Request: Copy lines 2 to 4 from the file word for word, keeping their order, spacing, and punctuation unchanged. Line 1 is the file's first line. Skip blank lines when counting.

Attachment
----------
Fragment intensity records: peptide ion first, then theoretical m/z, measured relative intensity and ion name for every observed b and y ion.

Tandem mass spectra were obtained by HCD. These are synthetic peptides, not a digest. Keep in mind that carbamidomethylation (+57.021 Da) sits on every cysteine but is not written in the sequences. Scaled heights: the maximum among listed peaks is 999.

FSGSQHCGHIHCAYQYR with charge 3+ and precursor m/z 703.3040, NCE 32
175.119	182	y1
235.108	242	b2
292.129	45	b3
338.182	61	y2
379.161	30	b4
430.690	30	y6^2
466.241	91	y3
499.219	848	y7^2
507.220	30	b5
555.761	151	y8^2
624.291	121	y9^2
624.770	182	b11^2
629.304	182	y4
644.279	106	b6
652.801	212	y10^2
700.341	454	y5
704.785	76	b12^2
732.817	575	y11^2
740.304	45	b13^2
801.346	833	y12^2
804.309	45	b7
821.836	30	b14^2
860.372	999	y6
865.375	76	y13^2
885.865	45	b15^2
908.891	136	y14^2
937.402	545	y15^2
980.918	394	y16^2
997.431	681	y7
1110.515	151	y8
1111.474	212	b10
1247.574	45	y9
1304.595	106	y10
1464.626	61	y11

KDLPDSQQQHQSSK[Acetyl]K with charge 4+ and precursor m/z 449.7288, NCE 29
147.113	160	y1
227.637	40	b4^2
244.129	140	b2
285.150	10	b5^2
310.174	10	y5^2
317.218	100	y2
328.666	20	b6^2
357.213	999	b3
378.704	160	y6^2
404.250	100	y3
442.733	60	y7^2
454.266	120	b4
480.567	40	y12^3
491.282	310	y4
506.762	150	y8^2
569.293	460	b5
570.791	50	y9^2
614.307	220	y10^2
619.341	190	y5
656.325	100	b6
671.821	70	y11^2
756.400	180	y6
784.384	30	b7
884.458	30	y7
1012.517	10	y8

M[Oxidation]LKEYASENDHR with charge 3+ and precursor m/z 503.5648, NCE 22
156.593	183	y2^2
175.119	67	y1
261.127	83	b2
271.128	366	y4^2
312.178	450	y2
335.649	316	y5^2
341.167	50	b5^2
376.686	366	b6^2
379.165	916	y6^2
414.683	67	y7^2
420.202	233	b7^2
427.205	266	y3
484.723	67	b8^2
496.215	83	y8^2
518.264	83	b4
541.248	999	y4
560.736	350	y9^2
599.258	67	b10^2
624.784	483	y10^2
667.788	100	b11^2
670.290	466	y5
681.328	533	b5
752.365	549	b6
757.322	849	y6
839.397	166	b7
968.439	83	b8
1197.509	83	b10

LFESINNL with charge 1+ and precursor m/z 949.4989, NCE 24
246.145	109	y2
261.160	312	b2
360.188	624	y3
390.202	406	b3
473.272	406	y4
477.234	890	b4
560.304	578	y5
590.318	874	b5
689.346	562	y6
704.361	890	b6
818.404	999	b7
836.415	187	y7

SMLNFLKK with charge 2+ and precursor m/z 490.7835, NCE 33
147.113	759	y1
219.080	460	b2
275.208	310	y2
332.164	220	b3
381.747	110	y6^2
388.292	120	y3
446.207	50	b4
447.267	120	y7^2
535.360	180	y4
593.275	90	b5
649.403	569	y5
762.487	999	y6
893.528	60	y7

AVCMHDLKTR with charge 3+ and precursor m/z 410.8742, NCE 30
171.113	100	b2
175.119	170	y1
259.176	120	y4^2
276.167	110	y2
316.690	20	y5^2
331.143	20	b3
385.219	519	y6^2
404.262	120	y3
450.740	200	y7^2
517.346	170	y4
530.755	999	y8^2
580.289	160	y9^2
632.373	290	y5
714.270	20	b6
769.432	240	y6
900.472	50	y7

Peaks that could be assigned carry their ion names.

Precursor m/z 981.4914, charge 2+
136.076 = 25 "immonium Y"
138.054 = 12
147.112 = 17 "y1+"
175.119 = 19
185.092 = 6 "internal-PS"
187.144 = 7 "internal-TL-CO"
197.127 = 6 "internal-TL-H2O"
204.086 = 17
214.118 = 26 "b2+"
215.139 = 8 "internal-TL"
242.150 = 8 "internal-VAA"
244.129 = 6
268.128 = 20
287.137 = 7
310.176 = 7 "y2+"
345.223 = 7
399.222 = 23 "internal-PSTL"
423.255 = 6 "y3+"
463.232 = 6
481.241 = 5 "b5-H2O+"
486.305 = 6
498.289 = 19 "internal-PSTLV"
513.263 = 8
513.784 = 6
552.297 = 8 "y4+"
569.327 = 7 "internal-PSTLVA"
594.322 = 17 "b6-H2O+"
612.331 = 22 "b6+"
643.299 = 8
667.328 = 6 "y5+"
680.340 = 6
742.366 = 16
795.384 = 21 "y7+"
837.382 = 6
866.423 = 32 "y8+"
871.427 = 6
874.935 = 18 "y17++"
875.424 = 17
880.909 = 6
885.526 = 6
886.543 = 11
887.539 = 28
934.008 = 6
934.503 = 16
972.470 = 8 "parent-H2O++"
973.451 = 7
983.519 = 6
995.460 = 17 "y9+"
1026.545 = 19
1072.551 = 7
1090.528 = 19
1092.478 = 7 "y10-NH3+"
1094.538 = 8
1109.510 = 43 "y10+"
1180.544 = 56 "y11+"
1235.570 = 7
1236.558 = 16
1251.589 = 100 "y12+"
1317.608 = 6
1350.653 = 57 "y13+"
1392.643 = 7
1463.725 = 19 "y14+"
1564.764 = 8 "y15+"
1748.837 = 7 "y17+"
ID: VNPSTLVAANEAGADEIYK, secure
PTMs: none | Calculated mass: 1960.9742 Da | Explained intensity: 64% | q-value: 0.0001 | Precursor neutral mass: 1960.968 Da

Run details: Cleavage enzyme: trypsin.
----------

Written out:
Tandem mass spectra were obtained by HCD. These are synthetic peptides, not a digest. Keep in mind that carbamidomethylation (+57.021 Da) sits on every cysteine but is not written in the sequences. Scaled heights: the maximum among listed peaks is 999.

FSGSQHCGHIHCAYQYR with charge 3+ and precursor m/z 703.3040, NCE 32
175.119	182	y1